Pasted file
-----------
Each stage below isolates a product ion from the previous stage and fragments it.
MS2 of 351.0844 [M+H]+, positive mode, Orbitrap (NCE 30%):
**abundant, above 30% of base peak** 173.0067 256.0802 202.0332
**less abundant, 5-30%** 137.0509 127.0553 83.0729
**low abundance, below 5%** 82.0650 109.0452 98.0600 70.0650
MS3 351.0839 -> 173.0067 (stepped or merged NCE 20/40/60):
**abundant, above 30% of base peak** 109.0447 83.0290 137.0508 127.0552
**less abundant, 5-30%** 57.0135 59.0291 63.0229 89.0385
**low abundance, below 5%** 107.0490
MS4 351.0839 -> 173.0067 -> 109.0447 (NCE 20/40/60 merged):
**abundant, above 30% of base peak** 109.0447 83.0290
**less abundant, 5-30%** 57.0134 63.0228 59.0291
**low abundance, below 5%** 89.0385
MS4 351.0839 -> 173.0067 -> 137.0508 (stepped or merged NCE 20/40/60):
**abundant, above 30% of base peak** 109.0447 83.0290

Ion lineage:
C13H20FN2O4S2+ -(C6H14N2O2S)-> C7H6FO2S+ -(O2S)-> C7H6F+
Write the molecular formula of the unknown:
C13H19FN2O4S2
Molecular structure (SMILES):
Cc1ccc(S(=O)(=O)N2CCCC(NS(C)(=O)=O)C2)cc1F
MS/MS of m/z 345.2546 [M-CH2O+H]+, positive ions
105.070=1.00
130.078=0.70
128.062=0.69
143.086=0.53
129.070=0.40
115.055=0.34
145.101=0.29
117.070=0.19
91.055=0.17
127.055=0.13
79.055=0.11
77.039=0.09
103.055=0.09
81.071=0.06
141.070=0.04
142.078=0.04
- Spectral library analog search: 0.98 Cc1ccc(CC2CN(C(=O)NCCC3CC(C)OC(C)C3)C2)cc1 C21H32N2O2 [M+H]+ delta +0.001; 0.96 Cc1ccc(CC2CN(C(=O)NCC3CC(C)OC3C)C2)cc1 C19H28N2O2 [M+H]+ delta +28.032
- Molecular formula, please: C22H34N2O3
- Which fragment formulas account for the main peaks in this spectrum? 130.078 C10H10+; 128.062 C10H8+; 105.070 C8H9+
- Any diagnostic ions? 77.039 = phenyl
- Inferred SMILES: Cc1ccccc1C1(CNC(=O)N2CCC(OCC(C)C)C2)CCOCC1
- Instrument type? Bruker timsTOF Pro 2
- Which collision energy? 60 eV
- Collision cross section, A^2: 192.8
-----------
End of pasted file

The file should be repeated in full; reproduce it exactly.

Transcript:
Each stage below isolates a product ion from the previous stage and fragments it.
MS2 of 351.0844 [M+H]+, positive mode, Orbitrap (NCE 30%):
**abundant, above 30% of base peak** 173.0067 256.0802 202.0332
**less abundant, 5-30%** 137.0509 127.0553 83.0729
**low abundance, below 5%** 82.0650 109.0452 98.0600 70.0650
MS3 351.0839 -> 173.0067 (stepped or merged NCE 20/40/60):
**abundant, above 30% of base peak** 109.0447 83.0290 137.0508 127.0552
**less abundant, 5-30%** 57.0135 59.0291 63.0229 89.0385
**low abundance, below 5%** 107.0490
MS4 351.0839 -> 173.0067 -> 109.0447 (NCE 20/40/60 merged):
**abundant, above 30% of base peak** 109.0447 83.0290
**less abundant, 5-30%** 57.0134 63.0228 59.0291
**low abundance, below 5%** 89.0385
MS4 351.0839 -> 173.0067 -> 137.0508 (stepped or merged NCE 20/40/60):
**abundant, above 30% of base peak** 109.0447 83.0290

Ion lineage:
C13H20FN2O4S2+ -(C6H14N2O2S)-> C7H6FO2S+ -(O2S)-> C7H6F+
Write the molecular formula of the unknown:
C13H19FN2O4S2
Molecular structure (SMILES):
Cc1ccc(S(=O)(=O)N2CCCC(NS(C)(=O)=O)C2)cc1F
MS/MS of m/z 345.2546 [M-CH2O+H]+, positive ions
105.070=1.00
130.078=0.70
128.062=0.69
143.086=0.53
129.070=0.40
115.055=0.34
145.101=0.29
117.070=0.19
91.055=0.17
127.055=0.13
79.055=0.11
77.039=0.09
103.055=0.09
81.071=0.06
141.070=0.04
142.078=0.04
- Spectral library analog search: 0.98 Cc1ccc(CC2CN(C(=O)NCCC3CC(C)OC(C)C3)C2)cc1 C21H32N2O2 [M+H]+ delta +0.001; 0.96 Cc1ccc(CC2CN(C(=O)NCC3CC(C)OC3C)C2)cc1 C19H28N2O2 [M+H]+ delta +28.032
- Molecular formula, please: C22H34N2O3
- Which fragment formulas account for the main peaks in this spectrum? 130.078 C10H10+; 128.062 C10H8+; 105.070 C8H9+
- Any diagnostic ions? 77.039 = phenyl
- Inferred SMILES: Cc1ccccc1C1(CNC(=O)N2CCC(OCC(C)C)C2)CCOCC1
- Instrument type? Bruker timsTOF Pro 2
- Which collision energy? 60 eV
- Collision cross section, A^2: 192.8